Chris: I don’t remember if she told me exactly how long, but she uh, she said she had had it in a studio apartment before she was married and they were getting rid of it because they had had it in storage for a number of year, and they had regular acoustic piano now, so they no longer needed it.
Kelly: Yeah. So, the lady’s husband was able to help us get it into our van, and we brought it home, and Chris and I tried to get it out of our van, and just knew that it was too heavy for us. I had surgery on my arm earlier this summer, and we didn’t want to risk hurting that. And so, we were able to have a friend of ours come and help us get it into the house and, and we put it together, and one thing we hadn’t asked when we took the piano was, “Does it work?” It had been in their garage I think she said for three years, and so the last time it was plugged in was three years ago, so we were crossing our fingers that it would work, and we set it up, and plugged it in, and it works, and we’ve all sat down and played with it, the kids are having a great time with it. I took piano lessons as a kid, and, but I haven’t played for years, and I was able to sit down and, I found some music online, played some songs that I played when I was, was younger, and, yeah. It was … it was fun. And, you know, Abby’s teaching herself how to play it. She plays the flute through band, but she’s teaching herself to play the piano just through the internet, and, you know, possibly we might think about lessons in the future, but, you know, I think music for kids is a, is a really great outlet, and so I really enjoyed playing the piano growing up. You know, I have fond memories of my piano teacher as a kid. She had a dachshund and he would sit on the piano bench and sit next to me while I practiced at her house, and that was a, a great part of my life, so that’s exciting.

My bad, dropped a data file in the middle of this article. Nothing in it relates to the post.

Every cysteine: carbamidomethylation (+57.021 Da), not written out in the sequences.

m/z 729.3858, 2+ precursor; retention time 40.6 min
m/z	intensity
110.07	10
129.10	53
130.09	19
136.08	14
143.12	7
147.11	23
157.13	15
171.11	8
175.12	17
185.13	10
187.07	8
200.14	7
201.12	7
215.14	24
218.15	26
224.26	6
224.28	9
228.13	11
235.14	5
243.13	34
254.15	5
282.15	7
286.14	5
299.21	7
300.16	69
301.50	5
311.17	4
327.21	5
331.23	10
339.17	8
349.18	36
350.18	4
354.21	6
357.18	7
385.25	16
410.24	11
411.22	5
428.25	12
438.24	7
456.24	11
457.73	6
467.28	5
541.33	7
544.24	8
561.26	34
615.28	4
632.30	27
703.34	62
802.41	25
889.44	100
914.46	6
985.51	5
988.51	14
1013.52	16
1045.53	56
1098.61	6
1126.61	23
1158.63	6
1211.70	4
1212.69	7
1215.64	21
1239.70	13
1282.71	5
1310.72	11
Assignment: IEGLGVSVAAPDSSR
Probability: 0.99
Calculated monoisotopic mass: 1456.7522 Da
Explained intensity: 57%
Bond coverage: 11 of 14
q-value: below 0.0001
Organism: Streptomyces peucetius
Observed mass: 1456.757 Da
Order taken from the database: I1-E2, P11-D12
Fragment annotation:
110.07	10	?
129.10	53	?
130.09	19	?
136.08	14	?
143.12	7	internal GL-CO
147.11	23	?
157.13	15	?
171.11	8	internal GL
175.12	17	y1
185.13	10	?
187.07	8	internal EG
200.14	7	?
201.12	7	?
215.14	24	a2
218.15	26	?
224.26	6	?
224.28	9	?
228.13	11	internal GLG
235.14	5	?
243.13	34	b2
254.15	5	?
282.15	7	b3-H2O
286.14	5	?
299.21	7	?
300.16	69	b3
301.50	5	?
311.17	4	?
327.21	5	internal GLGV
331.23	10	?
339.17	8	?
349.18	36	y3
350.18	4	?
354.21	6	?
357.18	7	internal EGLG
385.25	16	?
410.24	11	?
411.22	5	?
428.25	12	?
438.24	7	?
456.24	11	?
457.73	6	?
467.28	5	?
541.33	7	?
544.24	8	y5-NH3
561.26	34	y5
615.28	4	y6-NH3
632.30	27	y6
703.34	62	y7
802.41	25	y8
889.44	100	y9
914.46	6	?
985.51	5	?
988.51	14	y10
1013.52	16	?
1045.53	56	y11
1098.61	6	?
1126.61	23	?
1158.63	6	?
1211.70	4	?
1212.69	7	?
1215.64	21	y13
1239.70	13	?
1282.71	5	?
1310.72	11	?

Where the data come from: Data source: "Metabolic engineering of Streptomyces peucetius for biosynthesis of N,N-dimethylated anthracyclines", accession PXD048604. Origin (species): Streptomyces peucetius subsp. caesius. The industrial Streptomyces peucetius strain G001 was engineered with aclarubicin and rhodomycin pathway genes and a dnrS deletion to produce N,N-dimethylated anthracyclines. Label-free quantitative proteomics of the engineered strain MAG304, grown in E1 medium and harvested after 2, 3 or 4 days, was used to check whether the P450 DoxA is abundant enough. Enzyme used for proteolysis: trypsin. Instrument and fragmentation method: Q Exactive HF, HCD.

MOe: Would you each like to share your favorite item that you’ve gotten from the Buy Nothing groups?
Chris: I would say my favorite is, and this has happened several times. I’ve gotten several console stereos from the Buy Nothing group. However, my favorite one was a, uh, a lady that had two stereos in her house, and when I said that I was interested in them, she, she wanted to make sure that I was going to take both of them. And when we got there, she said, “You know, I … I’m really sorry, but I changed my mind. When we started talking about this, I turned one of these on and I started listening to it, and I’ve really been enjoying listening to records again. And so I, I wonder if you mind if I keep this one.” And I said, “Well of course not. You know, I, this is, is free, and I would much rather have you enjoy your stuff rather than, than give it to me.” And she also had asked if we would help her move a, a dresser. What was it, down into her basement, or–
Kelly: No, it was in, it was in her basement and she wanted it, she was giving it to somebody, so we brought it out and put it in the back of her pick-up.